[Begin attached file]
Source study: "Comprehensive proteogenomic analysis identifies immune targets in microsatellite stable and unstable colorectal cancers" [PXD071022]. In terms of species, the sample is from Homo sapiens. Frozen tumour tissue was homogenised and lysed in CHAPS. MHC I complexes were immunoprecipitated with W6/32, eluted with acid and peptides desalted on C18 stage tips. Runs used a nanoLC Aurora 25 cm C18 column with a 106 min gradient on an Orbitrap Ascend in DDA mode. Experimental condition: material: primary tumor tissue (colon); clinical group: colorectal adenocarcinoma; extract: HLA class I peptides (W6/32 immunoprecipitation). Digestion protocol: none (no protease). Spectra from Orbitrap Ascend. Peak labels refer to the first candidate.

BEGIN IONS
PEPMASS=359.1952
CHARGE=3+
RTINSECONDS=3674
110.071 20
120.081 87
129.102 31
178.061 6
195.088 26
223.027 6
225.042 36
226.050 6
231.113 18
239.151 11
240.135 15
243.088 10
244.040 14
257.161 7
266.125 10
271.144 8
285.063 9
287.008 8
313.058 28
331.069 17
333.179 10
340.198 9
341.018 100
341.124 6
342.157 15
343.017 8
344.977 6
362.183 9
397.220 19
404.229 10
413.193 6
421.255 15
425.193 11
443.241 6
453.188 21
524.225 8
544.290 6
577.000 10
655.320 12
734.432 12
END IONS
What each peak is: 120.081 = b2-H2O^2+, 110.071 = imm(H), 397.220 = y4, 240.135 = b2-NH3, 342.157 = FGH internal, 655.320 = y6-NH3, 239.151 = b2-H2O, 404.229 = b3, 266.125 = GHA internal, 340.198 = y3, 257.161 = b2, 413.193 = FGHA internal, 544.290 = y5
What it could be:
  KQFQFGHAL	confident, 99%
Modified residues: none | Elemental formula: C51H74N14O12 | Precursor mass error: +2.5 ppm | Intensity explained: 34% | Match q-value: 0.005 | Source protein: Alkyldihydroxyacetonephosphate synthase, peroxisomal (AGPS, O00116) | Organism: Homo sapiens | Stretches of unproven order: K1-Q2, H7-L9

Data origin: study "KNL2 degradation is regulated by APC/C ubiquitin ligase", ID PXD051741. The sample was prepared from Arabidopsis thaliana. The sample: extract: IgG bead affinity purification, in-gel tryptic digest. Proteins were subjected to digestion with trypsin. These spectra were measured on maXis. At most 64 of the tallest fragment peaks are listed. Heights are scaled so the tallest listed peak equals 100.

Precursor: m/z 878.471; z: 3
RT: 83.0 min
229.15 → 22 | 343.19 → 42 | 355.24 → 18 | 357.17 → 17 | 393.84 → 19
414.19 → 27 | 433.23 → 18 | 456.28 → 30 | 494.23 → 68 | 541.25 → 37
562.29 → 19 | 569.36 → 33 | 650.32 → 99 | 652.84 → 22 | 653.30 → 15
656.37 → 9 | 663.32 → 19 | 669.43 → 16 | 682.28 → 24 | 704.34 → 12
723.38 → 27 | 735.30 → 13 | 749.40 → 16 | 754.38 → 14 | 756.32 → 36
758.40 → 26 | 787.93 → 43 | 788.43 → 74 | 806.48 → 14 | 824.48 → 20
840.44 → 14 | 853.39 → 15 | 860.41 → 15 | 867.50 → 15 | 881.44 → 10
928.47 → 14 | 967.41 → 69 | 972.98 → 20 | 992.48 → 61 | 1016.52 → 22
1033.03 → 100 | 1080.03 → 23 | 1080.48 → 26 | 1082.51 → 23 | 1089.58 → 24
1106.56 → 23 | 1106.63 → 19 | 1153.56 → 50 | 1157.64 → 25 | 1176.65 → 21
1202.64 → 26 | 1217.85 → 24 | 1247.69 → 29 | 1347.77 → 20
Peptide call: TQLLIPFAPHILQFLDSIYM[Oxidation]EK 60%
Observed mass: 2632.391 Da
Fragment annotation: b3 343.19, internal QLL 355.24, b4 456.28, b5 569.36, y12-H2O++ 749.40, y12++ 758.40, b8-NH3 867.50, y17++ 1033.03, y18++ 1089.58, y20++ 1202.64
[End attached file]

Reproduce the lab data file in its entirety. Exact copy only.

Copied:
Source study: "Comprehensive proteogenomic analysis identifies immune targets in microsatellite stable and unstable colorectal cancers" [PXD071022]. In terms of species, the sample is from Homo sapiens. Frozen tumour tissue was homogenised and lysed in CHAPS. MHC I complexes were immunoprecipitated with W6/32, eluted with acid and peptides desalted on C18 stage tips. Runs used a nanoLC Aurora 25 cm C18 column with a 106 min gradient on an Orbitrap Ascend in DDA mode. Experimental condition: material: primary tumor tissue (colon); clinical group: colorectal adenocarcinoma; extract: HLA class I peptides (W6/32 immunoprecipitation). Digestion protocol: none (no protease). Spectra from Orbitrap Ascend. Peak labels refer to the first candidate.

BEGIN IONS
PEPMASS=359.1952
CHARGE=3+
RTINSECONDS=3674
110.071 20
120.081 87
129.102 31
178.061 6
195.088 26
223.027 6
225.042 36
226.050 6
231.113 18
239.151 11
240.135 15
243.088 10
244.040 14
257.161 7
266.125 10
271.144 8
285.063 9
287.008 8
313.058 28
331.069 17
333.179 10
340.198 9
341.018 100
341.124 6
342.157 15
343.017 8
344.977 6
362.183 9
397.220 19
404.229 10
413.193 6
421.255 15
425.193 11
443.241 6
453.188 21
524.225 8
544.290 6
577.000 10
655.320 12
734.432 12
END IONS
What each peak is: 120.081 = b2-H2O^2+, 110.071 = imm(H), 397.220 = y4, 240.135 = b2-NH3, 342.157 = FGH internal, 655.320 = y6-NH3, 239.151 = b2-H2O, 404.229 = b3, 266.125 = GHA internal, 340.198 = y3, 257.161 = b2, 413.193 = FGHA internal, 544.290 = y5
What it could be:
  KQFQFGHAL	confident, 99%
Modified residues: none | Elemental formula: C51H74N14O12 | Precursor mass error: +2.5 ppm | Intensity explained: 34% | Match q-value: 0.005 | Source protein: Alkyldihydroxyacetonephosphate synthase, peroxisomal (AGPS, O00116) | Organism: Homo sapiens | Stretches of unproven order: K1-Q2, H7-L9

Data origin: study "KNL2 degradation is regulated by APC/C ubiquitin ligase", ID PXD051741. The sample was prepared from Arabidopsis thaliana. The sample: extract: IgG bead affinity purification, in-gel tryptic digest. Proteins were subjected to digestion with trypsin. These spectra were measured on maXis. At most 64 of the tallest fragment peaks are listed. Heights are scaled so the tallest listed peak equals 100.

Precursor: m/z 878.471; z: 3
RT: 83.0 min
229.15 → 22 | 343.19 → 42 | 355.24 → 18 | 357.17 → 17 | 393.84 → 19
414.19 → 27 | 433.23 → 18 | 456.28 → 30 | 494.23 → 68 | 541.25 → 37
562.29 → 19 | 569.36 → 33 | 650.32 → 99 | 652.84 → 22 | 653.30 → 15
656.37 → 9 | 663.32 → 19 | 669.43 → 16 | 682.28 → 24 | 704.34 → 12
723.38 → 27 | 735.30 → 13 | 749.40 → 16 | 754.38 → 14 | 756.32 → 36
758.40 → 26 | 787.93 → 43 | 788.43 → 74 | 806.48 → 14 | 824.48 → 20
840.44 → 14 | 853.39 → 15 | 860.41 → 15 | 867.50 → 15 | 881.44 → 10
928.47 → 14 | 967.41 → 69 | 972.98 → 20 | 992.48 → 61 | 1016.52 → 22
1033.03 → 100 | 1080.03 → 23 | 1080.48 → 26 | 1082.51 → 23 | 1089.58 → 24
1106.56 → 23 | 1106.63 → 19 | 1153.56 → 50 | 1157.64 → 25 | 1176.65 → 21
1202.64 → 26 | 1217.85 → 24 | 1247.69 → 29 | 1347.77 → 20
Peptide call: TQLLIPFAPHILQFLDSIYM[Oxidation]EK 60%
Observed mass: 2632.391 Da
Fragment annotation: b3 343.19, internal QLL 355.24, b4 456.28, b5 569.36, y12-H2O++ 749.40, y12++ 758.40, b8-NH3 867.50, y17++ 1033.03, y18++ 1089.58, y20++ 1202.64